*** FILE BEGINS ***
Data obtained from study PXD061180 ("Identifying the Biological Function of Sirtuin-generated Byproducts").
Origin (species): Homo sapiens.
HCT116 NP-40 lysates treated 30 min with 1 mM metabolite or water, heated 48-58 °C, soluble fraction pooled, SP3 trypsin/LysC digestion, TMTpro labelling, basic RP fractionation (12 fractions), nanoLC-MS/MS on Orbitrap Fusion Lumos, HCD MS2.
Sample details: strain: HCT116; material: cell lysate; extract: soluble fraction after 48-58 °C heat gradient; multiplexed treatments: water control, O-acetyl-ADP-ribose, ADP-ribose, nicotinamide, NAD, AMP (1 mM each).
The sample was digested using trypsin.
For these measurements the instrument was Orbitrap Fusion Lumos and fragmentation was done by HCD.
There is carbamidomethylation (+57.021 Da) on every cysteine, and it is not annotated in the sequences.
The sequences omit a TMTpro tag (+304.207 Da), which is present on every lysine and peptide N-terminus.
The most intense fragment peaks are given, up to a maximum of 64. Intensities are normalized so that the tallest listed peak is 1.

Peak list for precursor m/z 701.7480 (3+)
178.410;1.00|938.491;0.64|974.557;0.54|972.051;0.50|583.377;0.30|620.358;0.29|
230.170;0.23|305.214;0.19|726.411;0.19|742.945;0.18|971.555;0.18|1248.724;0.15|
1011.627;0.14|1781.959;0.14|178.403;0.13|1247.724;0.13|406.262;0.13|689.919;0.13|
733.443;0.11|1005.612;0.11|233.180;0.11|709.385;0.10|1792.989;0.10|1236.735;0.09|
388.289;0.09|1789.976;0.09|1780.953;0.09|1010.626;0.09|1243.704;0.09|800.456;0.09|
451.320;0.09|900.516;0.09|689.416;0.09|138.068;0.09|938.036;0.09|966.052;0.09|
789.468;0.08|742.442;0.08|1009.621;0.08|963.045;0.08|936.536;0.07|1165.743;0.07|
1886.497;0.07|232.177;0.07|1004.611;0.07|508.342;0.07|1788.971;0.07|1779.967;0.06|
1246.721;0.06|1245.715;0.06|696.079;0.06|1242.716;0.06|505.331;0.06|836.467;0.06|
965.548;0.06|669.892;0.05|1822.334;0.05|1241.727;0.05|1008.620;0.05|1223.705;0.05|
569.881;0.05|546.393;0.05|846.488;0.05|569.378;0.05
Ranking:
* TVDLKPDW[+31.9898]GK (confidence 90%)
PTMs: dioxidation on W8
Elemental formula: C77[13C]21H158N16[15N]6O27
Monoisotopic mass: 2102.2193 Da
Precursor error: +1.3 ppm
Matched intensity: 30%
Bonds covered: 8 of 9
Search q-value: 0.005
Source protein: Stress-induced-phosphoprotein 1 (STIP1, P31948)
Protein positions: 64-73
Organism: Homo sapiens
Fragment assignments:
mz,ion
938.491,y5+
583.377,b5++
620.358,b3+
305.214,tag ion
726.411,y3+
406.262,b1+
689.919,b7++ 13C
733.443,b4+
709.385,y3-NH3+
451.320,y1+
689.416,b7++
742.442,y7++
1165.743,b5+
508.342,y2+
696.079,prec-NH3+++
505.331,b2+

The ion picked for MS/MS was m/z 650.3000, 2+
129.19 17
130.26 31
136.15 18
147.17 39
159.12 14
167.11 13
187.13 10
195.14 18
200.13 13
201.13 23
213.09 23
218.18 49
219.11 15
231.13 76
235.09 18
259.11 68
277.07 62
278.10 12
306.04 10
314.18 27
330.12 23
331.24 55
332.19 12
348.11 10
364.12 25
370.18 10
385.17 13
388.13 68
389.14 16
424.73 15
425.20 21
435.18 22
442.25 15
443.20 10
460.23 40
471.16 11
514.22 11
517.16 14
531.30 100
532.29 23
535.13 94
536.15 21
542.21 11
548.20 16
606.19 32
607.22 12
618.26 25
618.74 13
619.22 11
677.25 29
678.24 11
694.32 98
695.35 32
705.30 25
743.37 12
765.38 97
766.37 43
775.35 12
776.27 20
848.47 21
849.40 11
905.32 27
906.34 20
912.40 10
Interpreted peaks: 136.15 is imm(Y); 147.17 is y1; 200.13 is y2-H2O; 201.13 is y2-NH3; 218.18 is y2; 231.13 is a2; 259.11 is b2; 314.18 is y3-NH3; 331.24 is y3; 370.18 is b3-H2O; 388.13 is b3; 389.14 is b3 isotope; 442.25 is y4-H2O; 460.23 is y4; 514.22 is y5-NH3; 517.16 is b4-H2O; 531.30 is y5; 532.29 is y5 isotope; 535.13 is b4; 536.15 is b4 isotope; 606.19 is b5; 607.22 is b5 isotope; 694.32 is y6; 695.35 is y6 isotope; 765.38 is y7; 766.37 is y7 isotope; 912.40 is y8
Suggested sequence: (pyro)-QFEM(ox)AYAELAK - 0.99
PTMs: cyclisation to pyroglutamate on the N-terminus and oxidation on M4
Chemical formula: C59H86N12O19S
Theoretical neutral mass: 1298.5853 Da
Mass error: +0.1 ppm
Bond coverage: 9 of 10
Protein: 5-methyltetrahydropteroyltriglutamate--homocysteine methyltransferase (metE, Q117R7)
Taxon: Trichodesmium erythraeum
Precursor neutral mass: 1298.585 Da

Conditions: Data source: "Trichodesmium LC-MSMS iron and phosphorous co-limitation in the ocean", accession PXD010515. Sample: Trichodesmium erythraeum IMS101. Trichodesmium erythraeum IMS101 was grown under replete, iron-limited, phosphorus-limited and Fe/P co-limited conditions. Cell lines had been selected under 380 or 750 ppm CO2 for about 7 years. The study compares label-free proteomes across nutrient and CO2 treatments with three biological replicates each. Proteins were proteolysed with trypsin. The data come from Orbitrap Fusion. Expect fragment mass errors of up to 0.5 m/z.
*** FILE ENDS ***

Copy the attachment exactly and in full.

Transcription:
Data obtained from study PXD061180 ("Identifying the Biological Function of Sirtuin-generated Byproducts").
Origin (species): Homo sapiens.
HCT116 NP-40 lysates treated 30 min with 1 mM metabolite or water, heated 48-58 °C, soluble fraction pooled, SP3 trypsin/LysC digestion, TMTpro labelling, basic RP fractionation (12 fractions), nanoLC-MS/MS on Orbitrap Fusion Lumos, HCD MS2.
Sample details: strain: HCT116; material: cell lysate; extract: soluble fraction after 48-58 °C heat gradient; multiplexed treatments: water control, O-acetyl-ADP-ribose, ADP-ribose, nicotinamide, NAD, AMP (1 mM each).
The sample was digested using trypsin.
For these measurements the instrument was Orbitrap Fusion Lumos and fragmentation was done by HCD.
There is carbamidomethylation (+57.021 Da) on every cysteine, and it is not annotated in the sequences.
The sequences omit a TMTpro tag (+304.207 Da), which is present on every lysine and peptide N-terminus.
The most intense fragment peaks are given, up to a maximum of 64. Intensities are normalized so that the tallest listed peak is 1.

Peak list for precursor m/z 701.7480 (3+)
178.410;1.00|938.491;0.64|974.557;0.54|972.051;0.50|583.377;0.30|620.358;0.29|
230.170;0.23|305.214;0.19|726.411;0.19|742.945;0.18|971.555;0.18|1248.724;0.15|
1011.627;0.14|1781.959;0.14|178.403;0.13|1247.724;0.13|406.262;0.13|689.919;0.13|
733.443;0.11|1005.612;0.11|233.180;0.11|709.385;0.10|1792.989;0.10|1236.735;0.09|
388.289;0.09|1789.976;0.09|1780.953;0.09|1010.626;0.09|1243.704;0.09|800.456;0.09|
451.320;0.09|900.516;0.09|689.416;0.09|138.068;0.09|938.036;0.09|966.052;0.09|
789.468;0.08|742.442;0.08|1009.621;0.08|963.045;0.08|936.536;0.07|1165.743;0.07|
1886.497;0.07|232.177;0.07|1004.611;0.07|508.342;0.07|1788.971;0.07|1779.967;0.06|
1246.721;0.06|1245.715;0.06|696.079;0.06|1242.716;0.06|505.331;0.06|836.467;0.06|
965.548;0.06|669.892;0.05|1822.334;0.05|1241.727;0.05|1008.620;0.05|1223.705;0.05|
569.881;0.05|546.393;0.05|846.488;0.05|569.378;0.05
Ranking:
* TVDLKPDW[+31.9898]GK (confidence 90%)
PTMs: dioxidation on W8
Elemental formula: C77[13C]21H158N16[15N]6O27
Monoisotopic mass: 2102.2193 Da
Precursor error: +1.3 ppm
Matched intensity: 30%
Bonds covered: 8 of 9
Search q-value: 0.005
Source protein: Stress-induced-phosphoprotein 1 (STIP1, P31948)
Protein positions: 64-73
Organism: Homo sapiens
Fragment assignments:
mz,ion
938.491,y5+
583.377,b5++
620.358,b3+
305.214,tag ion
726.411,y3+
406.262,b1+
689.919,b7++ 13C
733.443,b4+
709.385,y3-NH3+
451.320,y1+
689.416,b7++
742.442,y7++
1165.743,b5+
508.342,y2+
696.079,prec-NH3+++
505.331,b2+

The ion picked for MS/MS was m/z 650.3000, 2+
129.19 17
130.26 31
136.15 18
147.17 39
159.12 14
167.11 13
187.13 10
195.14 18
200.13 13
201.13 23
213.09 23
218.18 49
219.11 15
231.13 76
235.09 18
259.11 68
277.07 62
278.10 12
306.04 10
314.18 27
330.12 23
331.24 55
332.19 12
348.11 10
364.12 25
370.18 10
385.17 13
388.13 68
389.14 16
424.73 15
425.20 21
435.18 22
442.25 15
443.20 10
460.23 40
471.16 11
514.22 11
517.16 14
531.30 100
532.29 23
535.13 94
536.15 21
542.21 11
548.20 16
606.19 32
607.22 12
618.26 25
618.74 13
619.22 11
677.25 29
678.24 11
694.32 98
695.35 32
705.30 25
743.37 12
765.38 97
766.37 43
775.35 12
776.27 20
848.47 21
849.40 11
905.32 27
906.34 20
912.40 10
Interpreted peaks: 136.15 is imm(Y); 147.17 is y1; 200.13 is y2-H2O; 201.13 is y2-NH3; 218.18 is y2; 231.13 is a2; 259.11 is b2; 314.18 is y3-NH3; 331.24 is y3; 370.18 is b3-H2O; 388.13 is b3; 389.14 is b3 isotope; 442.25 is y4-H2O; 460.23 is y4; 514.22 is y5-NH3; 517.16 is b4-H2O; 531.30 is y5; 532.29 is y5 isotope; 535.13 is b4; 536.15 is b4 isotope; 606.19 is b5; 607.22 is b5 isotope; 694.32 is y6; 695.35 is y6 isotope; 765.38 is y7; 766.37 is y7 isotope; 912.40 is y8
Suggested sequence: (pyro)-QFEM(ox)AYAELAK - 0.99
PTMs: cyclisation to pyroglutamate on the N-terminus and oxidation on M4
Chemical formula: C59H86N12O19S
Theoretical neutral mass: 1298.5853 Da
Mass error: +0.1 ppm
Bond coverage: 9 of 10
Protein: 5-methyltetrahydropteroyltriglutamate--homocysteine methyltransferase (metE, Q117R7)
Taxon: Trichodesmium erythraeum
Precursor neutral mass: 1298.585 Da

Conditions: Data source: "Trichodesmium LC-MSMS iron and phosphorous co-limitation in the ocean", accession PXD010515. Sample: Trichodesmium erythraeum IMS101. Trichodesmium erythraeum IMS101 was grown under replete, iron-limited, phosphorus-limited and Fe/P co-limited conditions. Cell lines had been selected under 380 or 750 ppm CO2 for about 7 years. The study compares label-free proteomes across nutrient and CO2 treatments with three biological replicates each. Proteins were proteolysed with trypsin. The data come from Orbitrap Fusion. Expect fragment mass errors of up to 0.5 m/z.